Going Beyond the 10 Rules: Revisiting Sam Walton’s Legacy

Black and white image of Sam Walton in front of a Walmart sign
November 16 , 2023  |  By Stephen Caldwell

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Note: This article is part of a series of Walton Insights reviews of classic books on business and leadership.  

Earlier this year it dawned on me that I had consumed Sam Walton’s autobiography only in bits and pieces, so I made it a point to read the entire book. It was well worth the effort, and I was pleasantly surprised by how much timeless value I found in its pages. 

In fact, while it’s unlikely that Walmart CEO Doug McMillon needs any advice from me, I would recommend he re-read Sam Walton: Made In America at least once a year, or at least re-revisit the highlights he’s no doubt made in his copy. And every Walmart associate who is a department level manager or higher should read it – maybe even pass a quiz on it before getting their promotion. 

Of course, the book isn’t just valuable to Walmart associates. Any entrepreneur, owner of a small business, or leader of a team would benefit from it, and not just in bits and pieces. 

Before I read it cover to cover this summer, I had referenced the book from time to time while working on various projects where we needed to quote Walton or share part of the Walmart story. We were describing Walmart’s early adoption of computers, for instance, detailing how the company developed its famed distribution system, or revisiting Walton’s “10 rules” for running a successful company.  

Indeed, I suspect there are many leaders who have never read the entire book because they read the “10 rules” somewhere and figured that was all they needed. Why read a few hundred pages if its lessons are summed up in 10 handy, dandy rules?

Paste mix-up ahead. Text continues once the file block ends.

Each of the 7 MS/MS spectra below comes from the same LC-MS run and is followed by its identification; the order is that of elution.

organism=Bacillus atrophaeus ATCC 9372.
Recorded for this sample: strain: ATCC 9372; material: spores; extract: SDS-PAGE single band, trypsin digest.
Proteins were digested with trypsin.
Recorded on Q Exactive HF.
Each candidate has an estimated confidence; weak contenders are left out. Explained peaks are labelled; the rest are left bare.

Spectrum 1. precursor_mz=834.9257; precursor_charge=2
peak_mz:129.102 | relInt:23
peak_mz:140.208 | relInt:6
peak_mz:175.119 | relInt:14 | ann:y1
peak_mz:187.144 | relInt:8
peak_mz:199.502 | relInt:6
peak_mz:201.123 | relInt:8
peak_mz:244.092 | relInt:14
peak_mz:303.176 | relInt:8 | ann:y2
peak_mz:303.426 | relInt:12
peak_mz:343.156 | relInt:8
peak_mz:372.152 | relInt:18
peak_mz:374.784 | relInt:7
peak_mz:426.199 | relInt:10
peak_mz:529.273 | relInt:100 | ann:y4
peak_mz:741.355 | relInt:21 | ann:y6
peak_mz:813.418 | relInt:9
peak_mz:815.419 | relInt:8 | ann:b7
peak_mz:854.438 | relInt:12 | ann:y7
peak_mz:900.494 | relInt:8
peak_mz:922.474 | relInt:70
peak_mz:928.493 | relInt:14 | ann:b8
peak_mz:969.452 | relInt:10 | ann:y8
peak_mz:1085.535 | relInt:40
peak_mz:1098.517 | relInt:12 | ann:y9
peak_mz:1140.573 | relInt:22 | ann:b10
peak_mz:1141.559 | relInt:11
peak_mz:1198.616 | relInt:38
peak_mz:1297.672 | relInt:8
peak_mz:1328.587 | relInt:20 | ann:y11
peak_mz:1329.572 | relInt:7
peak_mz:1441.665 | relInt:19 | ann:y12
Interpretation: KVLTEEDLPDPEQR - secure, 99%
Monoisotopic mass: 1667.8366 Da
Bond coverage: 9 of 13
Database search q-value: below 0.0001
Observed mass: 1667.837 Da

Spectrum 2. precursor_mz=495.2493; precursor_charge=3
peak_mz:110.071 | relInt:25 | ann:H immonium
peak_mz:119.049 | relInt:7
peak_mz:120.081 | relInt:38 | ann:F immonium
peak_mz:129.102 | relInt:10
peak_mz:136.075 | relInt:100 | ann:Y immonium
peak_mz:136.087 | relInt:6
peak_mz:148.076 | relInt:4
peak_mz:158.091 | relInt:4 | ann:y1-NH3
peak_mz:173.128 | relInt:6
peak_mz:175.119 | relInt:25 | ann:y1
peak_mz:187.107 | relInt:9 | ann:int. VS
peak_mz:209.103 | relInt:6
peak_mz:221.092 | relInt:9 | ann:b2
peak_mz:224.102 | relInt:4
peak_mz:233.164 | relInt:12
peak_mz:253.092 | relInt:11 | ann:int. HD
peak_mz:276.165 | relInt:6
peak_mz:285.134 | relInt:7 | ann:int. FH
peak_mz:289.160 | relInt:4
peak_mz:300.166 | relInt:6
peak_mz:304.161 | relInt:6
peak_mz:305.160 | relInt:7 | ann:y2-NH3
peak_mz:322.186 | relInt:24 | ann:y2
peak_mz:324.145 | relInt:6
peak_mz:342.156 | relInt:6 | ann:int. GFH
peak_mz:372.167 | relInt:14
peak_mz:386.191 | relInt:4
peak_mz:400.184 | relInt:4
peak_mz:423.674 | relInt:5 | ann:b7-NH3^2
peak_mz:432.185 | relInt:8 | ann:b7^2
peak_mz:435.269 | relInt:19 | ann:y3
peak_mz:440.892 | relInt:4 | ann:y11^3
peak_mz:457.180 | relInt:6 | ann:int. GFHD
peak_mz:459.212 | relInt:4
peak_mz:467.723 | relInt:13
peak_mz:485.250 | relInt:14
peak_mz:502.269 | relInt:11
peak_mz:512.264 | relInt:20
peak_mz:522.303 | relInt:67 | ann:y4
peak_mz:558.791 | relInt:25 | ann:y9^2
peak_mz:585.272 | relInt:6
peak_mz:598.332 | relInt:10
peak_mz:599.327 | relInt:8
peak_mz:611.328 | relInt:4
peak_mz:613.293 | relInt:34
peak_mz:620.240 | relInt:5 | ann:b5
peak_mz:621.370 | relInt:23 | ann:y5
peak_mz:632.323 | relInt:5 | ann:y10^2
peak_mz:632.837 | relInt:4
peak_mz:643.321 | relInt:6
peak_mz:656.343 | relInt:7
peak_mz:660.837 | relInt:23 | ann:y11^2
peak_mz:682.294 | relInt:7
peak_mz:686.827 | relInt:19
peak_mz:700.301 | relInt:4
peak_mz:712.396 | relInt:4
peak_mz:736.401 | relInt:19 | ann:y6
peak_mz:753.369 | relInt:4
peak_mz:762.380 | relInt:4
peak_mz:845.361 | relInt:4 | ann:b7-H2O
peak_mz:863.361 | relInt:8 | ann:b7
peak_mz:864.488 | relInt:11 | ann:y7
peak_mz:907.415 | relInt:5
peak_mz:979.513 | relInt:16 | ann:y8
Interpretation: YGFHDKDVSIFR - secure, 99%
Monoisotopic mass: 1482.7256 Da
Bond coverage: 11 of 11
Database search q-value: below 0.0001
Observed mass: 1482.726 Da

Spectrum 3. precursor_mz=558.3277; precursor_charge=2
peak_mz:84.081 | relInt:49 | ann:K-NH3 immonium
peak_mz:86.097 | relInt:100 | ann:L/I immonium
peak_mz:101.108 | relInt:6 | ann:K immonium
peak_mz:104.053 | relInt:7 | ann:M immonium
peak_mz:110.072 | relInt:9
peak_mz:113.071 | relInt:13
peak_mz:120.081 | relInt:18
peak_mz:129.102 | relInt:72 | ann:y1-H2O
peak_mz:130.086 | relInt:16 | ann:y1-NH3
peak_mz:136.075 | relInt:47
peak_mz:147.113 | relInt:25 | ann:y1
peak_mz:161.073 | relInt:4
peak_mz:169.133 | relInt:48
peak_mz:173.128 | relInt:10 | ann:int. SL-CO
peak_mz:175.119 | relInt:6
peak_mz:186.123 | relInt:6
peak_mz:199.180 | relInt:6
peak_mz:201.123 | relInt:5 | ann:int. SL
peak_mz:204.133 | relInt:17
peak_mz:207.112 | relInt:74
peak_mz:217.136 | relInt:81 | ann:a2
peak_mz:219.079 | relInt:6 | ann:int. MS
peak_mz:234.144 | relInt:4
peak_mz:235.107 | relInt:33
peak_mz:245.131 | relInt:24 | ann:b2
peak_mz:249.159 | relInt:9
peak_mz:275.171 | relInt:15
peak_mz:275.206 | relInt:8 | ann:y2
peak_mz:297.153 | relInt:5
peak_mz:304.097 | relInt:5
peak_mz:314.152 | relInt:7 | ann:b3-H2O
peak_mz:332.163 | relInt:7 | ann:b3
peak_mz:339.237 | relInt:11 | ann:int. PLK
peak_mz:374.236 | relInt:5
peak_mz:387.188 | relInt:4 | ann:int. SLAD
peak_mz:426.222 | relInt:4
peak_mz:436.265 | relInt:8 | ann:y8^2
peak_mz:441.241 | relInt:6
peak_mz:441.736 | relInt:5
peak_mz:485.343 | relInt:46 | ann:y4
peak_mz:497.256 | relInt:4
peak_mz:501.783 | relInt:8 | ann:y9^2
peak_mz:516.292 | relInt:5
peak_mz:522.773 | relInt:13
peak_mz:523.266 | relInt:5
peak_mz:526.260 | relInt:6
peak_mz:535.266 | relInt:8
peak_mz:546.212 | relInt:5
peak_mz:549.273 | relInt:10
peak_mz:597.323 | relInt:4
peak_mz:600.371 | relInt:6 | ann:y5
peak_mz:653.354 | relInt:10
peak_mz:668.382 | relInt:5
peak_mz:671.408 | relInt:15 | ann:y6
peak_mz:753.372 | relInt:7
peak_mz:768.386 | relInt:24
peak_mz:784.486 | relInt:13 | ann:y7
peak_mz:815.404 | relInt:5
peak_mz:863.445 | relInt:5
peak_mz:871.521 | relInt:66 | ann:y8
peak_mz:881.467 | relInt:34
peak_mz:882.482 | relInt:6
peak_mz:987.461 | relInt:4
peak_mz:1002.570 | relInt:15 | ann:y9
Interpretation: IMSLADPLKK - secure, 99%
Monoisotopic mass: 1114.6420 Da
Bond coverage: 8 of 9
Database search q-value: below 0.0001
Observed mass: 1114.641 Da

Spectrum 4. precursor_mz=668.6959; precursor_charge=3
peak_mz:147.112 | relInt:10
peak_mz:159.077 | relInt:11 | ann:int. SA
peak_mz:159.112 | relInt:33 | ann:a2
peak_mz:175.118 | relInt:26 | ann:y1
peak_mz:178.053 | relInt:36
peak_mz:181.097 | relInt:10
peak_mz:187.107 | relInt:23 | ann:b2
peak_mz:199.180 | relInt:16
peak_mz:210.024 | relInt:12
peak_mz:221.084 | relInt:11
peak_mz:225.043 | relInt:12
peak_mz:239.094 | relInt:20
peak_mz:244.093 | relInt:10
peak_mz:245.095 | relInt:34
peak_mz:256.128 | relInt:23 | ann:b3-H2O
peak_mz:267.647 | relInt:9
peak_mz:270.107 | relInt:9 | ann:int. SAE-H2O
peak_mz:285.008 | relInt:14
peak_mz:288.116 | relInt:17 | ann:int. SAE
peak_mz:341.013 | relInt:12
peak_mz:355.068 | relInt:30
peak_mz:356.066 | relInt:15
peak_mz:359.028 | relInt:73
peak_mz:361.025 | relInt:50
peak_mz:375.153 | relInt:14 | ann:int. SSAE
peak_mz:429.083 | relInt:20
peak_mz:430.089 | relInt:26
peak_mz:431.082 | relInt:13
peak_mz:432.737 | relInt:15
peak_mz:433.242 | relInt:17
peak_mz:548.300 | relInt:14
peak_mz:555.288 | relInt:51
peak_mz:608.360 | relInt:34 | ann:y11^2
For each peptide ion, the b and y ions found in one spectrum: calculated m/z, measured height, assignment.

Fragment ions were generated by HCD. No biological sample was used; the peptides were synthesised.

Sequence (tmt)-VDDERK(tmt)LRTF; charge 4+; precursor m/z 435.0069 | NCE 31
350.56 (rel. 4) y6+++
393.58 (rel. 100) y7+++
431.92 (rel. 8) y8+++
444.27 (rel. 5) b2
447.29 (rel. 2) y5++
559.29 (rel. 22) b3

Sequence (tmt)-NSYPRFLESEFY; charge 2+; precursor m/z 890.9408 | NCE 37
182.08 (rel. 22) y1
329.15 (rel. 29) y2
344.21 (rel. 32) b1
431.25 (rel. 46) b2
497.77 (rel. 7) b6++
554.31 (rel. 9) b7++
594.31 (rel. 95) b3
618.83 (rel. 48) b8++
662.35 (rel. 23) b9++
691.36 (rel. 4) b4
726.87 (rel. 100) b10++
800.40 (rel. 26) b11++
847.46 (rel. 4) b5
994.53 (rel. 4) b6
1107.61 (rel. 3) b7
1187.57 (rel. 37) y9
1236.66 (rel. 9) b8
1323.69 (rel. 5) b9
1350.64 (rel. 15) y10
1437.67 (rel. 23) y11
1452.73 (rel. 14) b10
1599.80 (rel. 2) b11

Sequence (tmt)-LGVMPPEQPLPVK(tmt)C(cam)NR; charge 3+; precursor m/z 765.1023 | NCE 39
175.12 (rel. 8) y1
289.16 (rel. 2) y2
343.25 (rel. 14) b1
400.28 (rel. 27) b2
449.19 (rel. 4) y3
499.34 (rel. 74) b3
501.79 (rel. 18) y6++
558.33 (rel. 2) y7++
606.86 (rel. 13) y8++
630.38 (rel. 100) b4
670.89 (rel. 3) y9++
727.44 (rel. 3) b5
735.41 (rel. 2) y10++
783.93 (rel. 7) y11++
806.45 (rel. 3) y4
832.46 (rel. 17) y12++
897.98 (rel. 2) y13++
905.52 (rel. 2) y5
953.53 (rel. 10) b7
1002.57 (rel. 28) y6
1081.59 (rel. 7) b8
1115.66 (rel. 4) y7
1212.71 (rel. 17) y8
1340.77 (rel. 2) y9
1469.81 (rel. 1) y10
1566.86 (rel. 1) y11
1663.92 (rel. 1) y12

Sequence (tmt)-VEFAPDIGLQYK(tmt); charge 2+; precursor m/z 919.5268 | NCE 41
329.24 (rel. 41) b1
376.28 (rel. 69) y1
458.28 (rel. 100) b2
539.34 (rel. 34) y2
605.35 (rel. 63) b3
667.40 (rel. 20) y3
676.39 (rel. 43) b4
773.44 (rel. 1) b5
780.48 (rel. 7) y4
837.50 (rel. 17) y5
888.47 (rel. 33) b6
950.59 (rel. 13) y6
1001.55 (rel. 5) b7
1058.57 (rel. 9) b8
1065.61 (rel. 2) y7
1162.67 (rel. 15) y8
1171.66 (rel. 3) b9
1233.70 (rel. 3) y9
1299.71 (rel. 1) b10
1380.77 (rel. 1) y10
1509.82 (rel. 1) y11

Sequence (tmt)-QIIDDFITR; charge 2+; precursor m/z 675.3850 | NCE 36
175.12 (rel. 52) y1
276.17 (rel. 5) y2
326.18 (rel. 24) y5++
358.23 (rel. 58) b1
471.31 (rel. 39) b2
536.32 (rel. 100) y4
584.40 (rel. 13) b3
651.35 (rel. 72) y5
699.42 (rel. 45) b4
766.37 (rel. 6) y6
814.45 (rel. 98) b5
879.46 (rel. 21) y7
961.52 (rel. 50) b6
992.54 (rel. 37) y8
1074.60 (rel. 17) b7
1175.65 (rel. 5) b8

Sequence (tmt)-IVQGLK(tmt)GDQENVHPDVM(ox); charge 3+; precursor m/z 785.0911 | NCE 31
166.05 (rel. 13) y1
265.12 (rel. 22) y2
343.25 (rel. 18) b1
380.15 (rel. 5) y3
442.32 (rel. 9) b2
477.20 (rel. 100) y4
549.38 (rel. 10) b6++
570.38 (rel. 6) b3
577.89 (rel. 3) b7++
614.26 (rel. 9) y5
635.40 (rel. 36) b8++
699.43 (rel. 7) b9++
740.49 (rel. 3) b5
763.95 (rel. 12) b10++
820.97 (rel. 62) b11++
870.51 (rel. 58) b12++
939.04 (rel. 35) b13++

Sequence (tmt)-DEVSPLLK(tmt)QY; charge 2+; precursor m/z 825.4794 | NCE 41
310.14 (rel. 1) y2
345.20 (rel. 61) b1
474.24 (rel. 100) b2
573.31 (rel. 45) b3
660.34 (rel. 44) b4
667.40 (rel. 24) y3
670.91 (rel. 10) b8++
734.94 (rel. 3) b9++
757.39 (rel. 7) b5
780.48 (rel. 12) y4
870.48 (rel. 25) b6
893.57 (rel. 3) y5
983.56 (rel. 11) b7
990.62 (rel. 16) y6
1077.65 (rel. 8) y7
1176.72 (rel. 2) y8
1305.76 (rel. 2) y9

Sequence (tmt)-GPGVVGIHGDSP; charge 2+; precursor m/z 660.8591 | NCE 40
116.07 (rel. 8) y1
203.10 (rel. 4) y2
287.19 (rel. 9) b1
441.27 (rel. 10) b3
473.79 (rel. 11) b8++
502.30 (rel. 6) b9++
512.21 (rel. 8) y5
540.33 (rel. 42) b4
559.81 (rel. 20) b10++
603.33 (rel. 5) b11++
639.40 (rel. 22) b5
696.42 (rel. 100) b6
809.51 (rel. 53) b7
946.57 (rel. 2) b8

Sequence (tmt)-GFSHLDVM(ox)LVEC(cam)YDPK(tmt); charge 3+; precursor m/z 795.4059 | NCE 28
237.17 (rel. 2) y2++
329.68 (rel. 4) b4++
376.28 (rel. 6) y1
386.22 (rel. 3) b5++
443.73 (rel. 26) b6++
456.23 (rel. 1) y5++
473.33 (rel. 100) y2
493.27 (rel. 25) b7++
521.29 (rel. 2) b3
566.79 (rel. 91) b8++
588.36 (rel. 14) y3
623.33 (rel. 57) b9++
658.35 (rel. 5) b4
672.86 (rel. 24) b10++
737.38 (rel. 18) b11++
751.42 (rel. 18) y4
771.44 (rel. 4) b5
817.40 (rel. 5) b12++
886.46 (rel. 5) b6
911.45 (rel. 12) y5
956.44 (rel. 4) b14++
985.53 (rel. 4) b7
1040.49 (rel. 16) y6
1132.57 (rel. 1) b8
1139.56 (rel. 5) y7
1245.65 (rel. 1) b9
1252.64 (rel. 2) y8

Well, maybe because Sam Walton’s success, as he pointed out himself, hinged largely on his willingness to occasionally break conventional rules. And maybe because the best lessons in the book aren’t found in those rules. They are found in Walton’s life. 

Walton’s book is, first of all, an amazing American success story – his story, but also Walmart’s story and the story of many of the people involved in building the company. It’s a reminder of all that went into the success – the setbacks, the hard work, the debt he and his wife took on, the creative resilience required to do things differently and better than anyone else, and the importance of values that not only lead to success but helped him, his family and the company deal with it. 

It’s also well-written, which is not to go under-appreciated in a business autobiography. John Huey, who collaborated on the book, managed to keep Walton’s folksy, raw voice and downhome wit without letting tangents and non-sequiturs take over.